Disrupted Maturation of Prefrontal Layer 5 Neuronal Circuits in an Alzheimer’s Mouse Model of Amyloid Deposition

Chang Chen, Jing Wei, Xiaokuang Ma, Baomei Xia, Neha Shakir, Jessica K. Zhang, Le Zhang, Yuehua Cui, Deveroux Ferguson, Shenfeng Qiu, Feng Bai

Research output: Contribution to journalArticlepeer-review

5 Scopus citations


Mutations in genes encoding amyloid precursor protein (APP) and presenilins (PSs) cause familial forms of Alzheimer’s disease (AD), a neurodegenerative disorder strongly associated with aging. It is currently unknown whether and how AD risks affect early brain development, and to what extent subtle synaptic pathology may occur prior to overt hallmark AD pathology. Transgenic mutant APP/PS1 over-expression mouse lines are key tools for studying the molecular mechanisms of AD pathogenesis. Among these lines, the 5XFAD mice rapidly develop key features of AD pathology and have proven utility in studying amyloid plaque formation and amyloid β (Aβ)-induced neurodegeneration. We reasoned that transgenic mutant APP/PS1 over-expression in 5XFAD mice may lead to neurodevelopmental defects in early cortical neurons, and performed detailed synaptic physiological characterization of layer 5 (L5) neurons from the prefrontal cortex (PFC) of 5XFAD and wild-type littermate controls. L5 PFC neurons from 5XFAD mice show early APP/Aβ immunolabeling. Whole-cell patch-clamp recording at an early post-weaning age (P22–30) revealed functional impairments; although 5XFAD PFC-L5 neurons exhibited similar membrane properties, they were intrinsically less excitable. In addition, these neurons received smaller amplitude and frequency of miniature excitatory synaptic inputs. These functional disturbances were further corroborated by decreased dendritic spine density and spine head volumes that indicated impaired synapse maturation. Slice biotinylation followed by Western blot analysis of PFC-L5 tissue revealed that 5XFAD mice showed reduced synaptic AMPA receptor subunit GluA1 and decreased synaptic NMDA receptor subunit GluN2A. Consistent with this, patch-clamp recording of the evoked L23>L5 synaptic responses revealed a reduced AMPA/NMDA receptor current ratio, and an increased level of AMPAR-lacking silent synapses. These results suggest that transgenic mutant forms of APP/PS1 overexpression in 5XFAD mice leads to early developmental defects of cortical circuits, which could contribute to the age-dependent synaptic pathology and neurodegeneration later in life.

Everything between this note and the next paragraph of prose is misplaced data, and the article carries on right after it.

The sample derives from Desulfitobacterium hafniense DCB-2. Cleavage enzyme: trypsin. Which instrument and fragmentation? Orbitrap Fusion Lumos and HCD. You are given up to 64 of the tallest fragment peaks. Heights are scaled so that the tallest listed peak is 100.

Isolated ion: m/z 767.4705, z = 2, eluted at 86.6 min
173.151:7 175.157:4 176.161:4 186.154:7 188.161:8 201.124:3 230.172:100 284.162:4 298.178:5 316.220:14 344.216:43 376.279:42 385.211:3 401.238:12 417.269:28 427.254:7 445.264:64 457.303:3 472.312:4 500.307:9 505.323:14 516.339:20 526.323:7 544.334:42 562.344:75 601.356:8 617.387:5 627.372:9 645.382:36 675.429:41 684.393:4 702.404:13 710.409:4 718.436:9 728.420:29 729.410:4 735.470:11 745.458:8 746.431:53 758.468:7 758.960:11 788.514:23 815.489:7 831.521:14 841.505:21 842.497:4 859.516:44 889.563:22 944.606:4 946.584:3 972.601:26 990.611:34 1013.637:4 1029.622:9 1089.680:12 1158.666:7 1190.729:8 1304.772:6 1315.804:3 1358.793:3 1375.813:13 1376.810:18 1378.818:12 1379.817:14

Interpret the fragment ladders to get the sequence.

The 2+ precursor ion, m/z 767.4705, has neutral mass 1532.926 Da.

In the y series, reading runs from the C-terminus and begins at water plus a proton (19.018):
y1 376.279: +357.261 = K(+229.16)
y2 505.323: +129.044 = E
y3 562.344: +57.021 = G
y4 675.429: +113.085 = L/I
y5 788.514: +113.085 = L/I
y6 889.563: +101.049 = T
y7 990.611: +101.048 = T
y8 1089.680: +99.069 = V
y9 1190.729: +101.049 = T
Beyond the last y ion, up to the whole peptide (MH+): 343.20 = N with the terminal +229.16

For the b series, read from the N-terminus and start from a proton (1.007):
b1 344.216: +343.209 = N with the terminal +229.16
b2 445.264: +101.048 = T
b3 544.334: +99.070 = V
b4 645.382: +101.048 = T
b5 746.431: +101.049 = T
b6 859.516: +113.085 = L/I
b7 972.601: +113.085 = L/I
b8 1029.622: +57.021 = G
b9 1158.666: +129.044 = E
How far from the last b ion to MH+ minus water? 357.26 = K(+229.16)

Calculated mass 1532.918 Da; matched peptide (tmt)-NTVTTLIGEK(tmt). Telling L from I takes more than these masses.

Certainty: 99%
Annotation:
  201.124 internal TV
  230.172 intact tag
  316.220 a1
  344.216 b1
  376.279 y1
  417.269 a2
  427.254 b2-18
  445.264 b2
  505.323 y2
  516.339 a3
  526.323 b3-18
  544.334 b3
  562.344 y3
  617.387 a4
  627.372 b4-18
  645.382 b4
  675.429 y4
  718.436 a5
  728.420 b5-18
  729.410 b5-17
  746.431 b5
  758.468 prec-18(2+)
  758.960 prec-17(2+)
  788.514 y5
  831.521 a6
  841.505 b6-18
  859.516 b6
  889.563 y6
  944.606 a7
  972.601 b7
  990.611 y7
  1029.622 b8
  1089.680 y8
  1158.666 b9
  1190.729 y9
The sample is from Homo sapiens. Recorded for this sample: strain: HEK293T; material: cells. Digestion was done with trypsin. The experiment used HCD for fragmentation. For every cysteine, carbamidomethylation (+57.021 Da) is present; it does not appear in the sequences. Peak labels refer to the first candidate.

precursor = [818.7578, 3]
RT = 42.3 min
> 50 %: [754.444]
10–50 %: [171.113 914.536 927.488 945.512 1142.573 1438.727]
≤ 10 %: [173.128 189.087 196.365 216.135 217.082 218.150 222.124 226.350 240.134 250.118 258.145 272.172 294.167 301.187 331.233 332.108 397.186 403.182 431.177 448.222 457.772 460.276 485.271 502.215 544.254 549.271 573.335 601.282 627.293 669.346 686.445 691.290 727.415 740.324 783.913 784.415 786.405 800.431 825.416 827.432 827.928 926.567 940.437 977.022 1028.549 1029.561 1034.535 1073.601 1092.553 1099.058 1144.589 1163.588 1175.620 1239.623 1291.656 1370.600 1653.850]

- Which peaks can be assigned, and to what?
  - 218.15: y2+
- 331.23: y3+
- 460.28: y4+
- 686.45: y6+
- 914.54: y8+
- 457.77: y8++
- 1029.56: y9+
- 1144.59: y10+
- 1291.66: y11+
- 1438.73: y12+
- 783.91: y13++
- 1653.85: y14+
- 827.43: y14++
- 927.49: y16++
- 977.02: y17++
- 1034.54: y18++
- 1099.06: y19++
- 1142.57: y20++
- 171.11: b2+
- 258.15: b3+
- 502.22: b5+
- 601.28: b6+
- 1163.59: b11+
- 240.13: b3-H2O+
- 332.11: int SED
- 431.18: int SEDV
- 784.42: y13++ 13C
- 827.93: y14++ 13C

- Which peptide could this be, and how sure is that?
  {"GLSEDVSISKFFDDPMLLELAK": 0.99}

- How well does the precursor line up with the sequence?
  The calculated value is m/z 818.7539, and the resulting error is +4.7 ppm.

Original languageEnglish (US)
Pages (from-to)881-892
Number of pages12
JournalNeuroscience Bulletin
Issue number6
StatePublished - Jun 2023


  • Alzheimer’s disease
  • Cortical circuit
  • Electrophysiology
  • Learning and memory
  • Long-term potentiation
  • Mouse model
  • Synaptic plasticity

ASJC Scopus subject areas

  • General Neuroscience
  • Physiology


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